Tale of 'Bob': Does outsourcing new software pose cyber security risk? (+video)
Many US companies hire foreigners to build new software for their computer networks – a practice that may raise their risk of cyberattack, some experts warn. Even firms that do not outsource software development may find an occasional employee doing it on the sly, as in the case of 'Bob.'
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"We are aware of several critical infrastructure organizations that outsource development projects overseas," says Robert Huber, a principal investigator with Critical Intelligence in Idaho Falls, Idaho, a company specializing in security for critical infrastructure providers. "Without a thorough security review by someone in your organization, you have no idea of the issues that are being introduced to your networks that may expand your attack surface." Malware inserted into software in the "software supply chain," as it is being written, can leave companies vulnerable to theft of their intellectual property, he says.Skip to next paragraph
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Software products that defense contractors supply to the Pentagon, for use in microelectronic and telecommunications, are also at risk. Most contractors have geographically dispersed supply chains that create "a vulnerability of potential insertions of malicious hardware or embedded software on the hardware components," the US-China Economic and Security Review Commission warned in a report last year to Congress.
Problems the report cited included a desktop computer purchased by the Army and made in China by Lenovo. The new computer was discovered to be "beaconing" (attempting all by itself to establish a connection) "to a suspicious foreign entity," the report noted, citing a US Army official who revealed the 2007 incident last February.
The software export business worldwide is booming, as companies around the globe look outside their own national confines to fulfill their software needs as cost-effectively as possible. Ireland, a leading exporter of computer software and services, saw its exports soar to $37 billion in 2010, up from $7 billion in 2000. India's software export sales nearly tripled in five years, hitting $45 billion in 2011. China's software export sales soared to $30 billion last year from $10 billion in 2007, the lion's share headed to the Japanese market, according to the UN Conference on Trade and Development's 2012 report on the global software industry.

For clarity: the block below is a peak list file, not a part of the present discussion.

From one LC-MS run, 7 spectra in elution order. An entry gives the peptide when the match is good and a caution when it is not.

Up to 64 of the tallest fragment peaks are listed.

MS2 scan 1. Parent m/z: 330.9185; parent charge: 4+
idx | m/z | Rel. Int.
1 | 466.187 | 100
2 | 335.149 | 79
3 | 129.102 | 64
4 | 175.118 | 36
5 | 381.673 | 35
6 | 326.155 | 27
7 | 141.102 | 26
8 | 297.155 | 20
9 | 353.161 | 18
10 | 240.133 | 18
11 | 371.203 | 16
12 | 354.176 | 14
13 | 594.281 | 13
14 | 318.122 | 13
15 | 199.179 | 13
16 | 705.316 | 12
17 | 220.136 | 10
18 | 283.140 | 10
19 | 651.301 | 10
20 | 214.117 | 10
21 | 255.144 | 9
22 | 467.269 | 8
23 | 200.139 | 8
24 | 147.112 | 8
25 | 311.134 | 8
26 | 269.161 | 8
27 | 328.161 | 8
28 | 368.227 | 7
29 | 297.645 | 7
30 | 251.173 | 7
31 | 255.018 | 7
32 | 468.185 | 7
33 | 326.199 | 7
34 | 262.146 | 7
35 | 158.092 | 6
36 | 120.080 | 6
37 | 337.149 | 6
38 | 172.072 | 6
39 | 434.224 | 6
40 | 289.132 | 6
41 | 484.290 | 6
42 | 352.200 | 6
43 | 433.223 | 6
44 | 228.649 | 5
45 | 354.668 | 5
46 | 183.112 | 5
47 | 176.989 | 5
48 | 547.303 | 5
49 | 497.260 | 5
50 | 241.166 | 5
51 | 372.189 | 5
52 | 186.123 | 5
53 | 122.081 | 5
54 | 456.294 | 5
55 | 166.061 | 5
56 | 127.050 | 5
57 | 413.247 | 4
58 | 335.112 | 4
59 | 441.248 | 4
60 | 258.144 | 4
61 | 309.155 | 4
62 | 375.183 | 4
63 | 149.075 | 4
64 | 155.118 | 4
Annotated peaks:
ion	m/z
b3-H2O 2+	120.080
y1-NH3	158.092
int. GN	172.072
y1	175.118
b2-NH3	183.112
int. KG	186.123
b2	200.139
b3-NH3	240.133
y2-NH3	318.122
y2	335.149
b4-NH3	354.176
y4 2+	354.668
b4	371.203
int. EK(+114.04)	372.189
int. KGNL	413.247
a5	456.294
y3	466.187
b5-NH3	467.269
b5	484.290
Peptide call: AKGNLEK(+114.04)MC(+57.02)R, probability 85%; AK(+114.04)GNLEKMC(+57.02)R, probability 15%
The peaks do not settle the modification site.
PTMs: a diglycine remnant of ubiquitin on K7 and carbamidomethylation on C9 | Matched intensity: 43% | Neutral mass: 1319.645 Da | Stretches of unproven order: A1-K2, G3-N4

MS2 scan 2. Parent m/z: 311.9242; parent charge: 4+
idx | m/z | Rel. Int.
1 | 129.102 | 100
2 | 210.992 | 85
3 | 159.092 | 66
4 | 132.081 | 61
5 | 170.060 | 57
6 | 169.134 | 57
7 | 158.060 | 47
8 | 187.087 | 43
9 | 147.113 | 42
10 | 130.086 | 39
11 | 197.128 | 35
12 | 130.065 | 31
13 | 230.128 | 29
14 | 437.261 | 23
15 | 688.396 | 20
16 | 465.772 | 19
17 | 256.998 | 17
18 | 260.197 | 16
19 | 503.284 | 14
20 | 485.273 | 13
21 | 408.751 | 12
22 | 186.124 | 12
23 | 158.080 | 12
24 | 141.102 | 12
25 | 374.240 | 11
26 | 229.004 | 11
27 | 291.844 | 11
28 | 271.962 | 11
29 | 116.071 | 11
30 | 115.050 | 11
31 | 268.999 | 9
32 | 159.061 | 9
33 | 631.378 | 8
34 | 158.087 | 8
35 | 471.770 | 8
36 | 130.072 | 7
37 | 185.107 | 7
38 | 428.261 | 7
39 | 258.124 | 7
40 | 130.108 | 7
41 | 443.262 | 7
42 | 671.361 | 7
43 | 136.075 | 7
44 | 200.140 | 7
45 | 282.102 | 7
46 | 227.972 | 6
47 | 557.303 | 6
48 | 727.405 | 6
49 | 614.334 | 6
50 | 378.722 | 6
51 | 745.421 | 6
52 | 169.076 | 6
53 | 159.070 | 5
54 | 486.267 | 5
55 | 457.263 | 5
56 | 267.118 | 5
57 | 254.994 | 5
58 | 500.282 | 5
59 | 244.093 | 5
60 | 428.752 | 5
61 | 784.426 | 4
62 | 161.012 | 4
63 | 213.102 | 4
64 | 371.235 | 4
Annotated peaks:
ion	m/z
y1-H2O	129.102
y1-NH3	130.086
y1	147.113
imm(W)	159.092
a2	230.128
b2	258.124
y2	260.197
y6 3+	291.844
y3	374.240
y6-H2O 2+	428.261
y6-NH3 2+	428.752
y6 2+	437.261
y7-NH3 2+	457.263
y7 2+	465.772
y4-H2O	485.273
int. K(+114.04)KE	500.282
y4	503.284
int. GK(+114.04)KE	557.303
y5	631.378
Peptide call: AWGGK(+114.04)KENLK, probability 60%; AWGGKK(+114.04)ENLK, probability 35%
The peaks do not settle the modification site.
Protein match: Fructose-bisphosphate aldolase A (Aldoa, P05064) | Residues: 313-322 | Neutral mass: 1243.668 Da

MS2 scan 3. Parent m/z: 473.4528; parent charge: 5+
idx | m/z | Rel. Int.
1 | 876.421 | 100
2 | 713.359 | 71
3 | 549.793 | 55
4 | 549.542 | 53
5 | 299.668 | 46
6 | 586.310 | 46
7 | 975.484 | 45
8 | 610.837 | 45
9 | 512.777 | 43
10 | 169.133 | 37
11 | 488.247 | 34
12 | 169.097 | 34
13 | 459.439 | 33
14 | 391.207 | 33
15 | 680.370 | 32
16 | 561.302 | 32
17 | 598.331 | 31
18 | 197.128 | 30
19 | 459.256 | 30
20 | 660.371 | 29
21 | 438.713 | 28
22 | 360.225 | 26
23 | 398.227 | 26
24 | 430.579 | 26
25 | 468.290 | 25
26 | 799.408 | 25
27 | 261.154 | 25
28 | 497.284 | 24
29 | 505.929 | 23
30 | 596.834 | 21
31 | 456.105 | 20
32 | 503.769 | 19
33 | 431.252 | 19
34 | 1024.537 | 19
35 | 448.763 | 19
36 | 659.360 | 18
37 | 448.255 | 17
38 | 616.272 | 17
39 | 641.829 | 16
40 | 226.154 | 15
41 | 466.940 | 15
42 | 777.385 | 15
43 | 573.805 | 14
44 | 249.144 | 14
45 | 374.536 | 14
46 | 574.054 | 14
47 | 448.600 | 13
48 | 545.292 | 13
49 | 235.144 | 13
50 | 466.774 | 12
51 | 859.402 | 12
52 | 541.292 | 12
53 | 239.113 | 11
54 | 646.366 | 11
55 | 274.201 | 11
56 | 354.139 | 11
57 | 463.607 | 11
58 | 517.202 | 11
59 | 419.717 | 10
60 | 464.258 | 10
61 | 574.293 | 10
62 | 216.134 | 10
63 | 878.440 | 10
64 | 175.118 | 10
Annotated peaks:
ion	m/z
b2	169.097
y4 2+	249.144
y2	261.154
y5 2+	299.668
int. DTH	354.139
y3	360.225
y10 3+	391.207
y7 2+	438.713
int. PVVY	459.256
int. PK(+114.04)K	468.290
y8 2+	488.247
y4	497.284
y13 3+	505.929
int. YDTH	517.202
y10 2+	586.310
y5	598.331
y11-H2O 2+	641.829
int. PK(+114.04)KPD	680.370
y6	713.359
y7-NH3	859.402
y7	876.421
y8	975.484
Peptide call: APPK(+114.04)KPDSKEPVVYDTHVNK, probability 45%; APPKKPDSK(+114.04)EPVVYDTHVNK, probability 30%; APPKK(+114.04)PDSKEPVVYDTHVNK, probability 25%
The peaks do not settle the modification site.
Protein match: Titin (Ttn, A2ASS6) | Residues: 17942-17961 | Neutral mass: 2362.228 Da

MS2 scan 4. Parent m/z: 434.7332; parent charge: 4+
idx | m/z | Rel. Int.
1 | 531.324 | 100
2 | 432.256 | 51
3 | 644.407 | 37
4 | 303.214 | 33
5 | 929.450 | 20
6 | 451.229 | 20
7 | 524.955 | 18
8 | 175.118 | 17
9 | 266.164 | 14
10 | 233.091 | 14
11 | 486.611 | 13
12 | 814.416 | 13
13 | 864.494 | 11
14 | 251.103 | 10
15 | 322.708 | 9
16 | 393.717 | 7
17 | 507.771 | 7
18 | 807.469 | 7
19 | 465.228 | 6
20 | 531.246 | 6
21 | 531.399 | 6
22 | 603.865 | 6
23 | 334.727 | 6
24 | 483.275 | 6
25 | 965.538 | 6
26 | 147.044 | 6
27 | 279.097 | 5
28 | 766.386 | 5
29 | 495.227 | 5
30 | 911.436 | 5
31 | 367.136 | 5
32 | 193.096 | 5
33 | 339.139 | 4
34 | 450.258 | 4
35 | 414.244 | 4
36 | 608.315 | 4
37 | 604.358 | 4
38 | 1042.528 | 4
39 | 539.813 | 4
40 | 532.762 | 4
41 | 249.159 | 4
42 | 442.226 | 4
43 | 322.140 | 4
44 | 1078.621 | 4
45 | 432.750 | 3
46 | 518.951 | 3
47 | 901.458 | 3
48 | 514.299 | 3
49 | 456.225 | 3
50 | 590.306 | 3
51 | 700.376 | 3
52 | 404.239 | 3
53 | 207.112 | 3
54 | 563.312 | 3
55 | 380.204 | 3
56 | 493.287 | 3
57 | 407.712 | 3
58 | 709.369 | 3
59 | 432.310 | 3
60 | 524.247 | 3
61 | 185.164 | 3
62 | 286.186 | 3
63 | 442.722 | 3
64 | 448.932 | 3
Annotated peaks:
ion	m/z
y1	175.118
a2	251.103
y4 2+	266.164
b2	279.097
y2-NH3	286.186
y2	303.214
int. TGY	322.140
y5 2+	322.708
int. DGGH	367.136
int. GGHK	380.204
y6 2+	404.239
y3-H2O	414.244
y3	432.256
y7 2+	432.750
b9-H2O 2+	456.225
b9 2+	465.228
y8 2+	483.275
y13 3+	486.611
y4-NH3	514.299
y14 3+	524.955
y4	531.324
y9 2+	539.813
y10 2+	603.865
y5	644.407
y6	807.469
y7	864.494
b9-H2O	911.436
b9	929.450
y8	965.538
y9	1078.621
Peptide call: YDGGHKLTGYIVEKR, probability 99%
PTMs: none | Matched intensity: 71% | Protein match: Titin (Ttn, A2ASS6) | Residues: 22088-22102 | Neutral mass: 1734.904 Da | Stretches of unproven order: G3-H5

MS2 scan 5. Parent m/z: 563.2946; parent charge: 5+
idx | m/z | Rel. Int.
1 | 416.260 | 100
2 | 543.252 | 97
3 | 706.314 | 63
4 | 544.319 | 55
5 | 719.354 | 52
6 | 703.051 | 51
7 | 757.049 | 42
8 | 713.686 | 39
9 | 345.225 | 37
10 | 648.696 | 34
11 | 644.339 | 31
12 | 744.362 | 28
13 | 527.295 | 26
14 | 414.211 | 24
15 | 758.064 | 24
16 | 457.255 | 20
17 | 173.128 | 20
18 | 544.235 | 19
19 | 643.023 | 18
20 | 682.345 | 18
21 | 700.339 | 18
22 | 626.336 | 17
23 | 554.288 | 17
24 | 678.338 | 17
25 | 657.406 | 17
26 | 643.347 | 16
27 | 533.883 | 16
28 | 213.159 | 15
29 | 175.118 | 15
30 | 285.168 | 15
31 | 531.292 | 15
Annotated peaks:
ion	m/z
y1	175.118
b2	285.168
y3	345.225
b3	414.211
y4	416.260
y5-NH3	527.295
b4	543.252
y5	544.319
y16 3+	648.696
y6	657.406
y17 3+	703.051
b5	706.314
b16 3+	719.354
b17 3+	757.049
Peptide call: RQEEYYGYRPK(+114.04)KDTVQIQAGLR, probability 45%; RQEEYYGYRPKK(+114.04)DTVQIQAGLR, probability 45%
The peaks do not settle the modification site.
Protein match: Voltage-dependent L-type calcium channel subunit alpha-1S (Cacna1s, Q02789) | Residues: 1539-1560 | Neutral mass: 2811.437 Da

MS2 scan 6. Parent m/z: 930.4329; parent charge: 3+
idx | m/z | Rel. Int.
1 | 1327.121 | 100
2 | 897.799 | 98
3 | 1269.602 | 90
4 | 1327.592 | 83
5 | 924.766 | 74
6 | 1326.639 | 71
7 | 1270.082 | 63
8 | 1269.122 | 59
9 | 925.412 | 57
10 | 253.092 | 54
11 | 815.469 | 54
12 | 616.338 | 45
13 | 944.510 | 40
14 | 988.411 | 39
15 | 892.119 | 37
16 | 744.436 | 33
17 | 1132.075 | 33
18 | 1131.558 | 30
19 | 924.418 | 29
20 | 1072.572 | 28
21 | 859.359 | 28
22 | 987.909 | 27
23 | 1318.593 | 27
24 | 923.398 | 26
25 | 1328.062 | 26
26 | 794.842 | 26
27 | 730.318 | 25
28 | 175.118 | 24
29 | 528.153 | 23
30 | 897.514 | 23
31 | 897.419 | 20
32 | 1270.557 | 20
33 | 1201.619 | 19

American firms are major buyers of software development services from abroad, say researchers at Duke University, in Durham, N.C. Among US software companies, half of all development projects were headed to India and 13 percent to China, a 2008 Duke survey found. Nearly one-quarter of all US companies expected to outsource software development to China.
Against that baseline, US software outsourcing has only accelerated, suggest unpublished Duke data from last year. Helping drive the trend is the emergence of at least 120 eBay-like Internet platforms such as freelancer.com, where software developers worldwide can bid on software projects large and small, Duke researchers say.
"What's amazing to me is that roughly one-third of those bidding on such forums for software development projects are people in full-time jobs – and I'm sure the companies that employ them have no idea," says Arie Lewin of the Duke Center for International Business Education and Research, citing yet-to-be published survey results on software outsourcing by US companies.
Dr. Lewin's "Offshoring Research Network" 2008 survey showed that "data security" and "lack of intellectual property protection" in the software development cycle are among US software companies' top five concerns about outsourcing.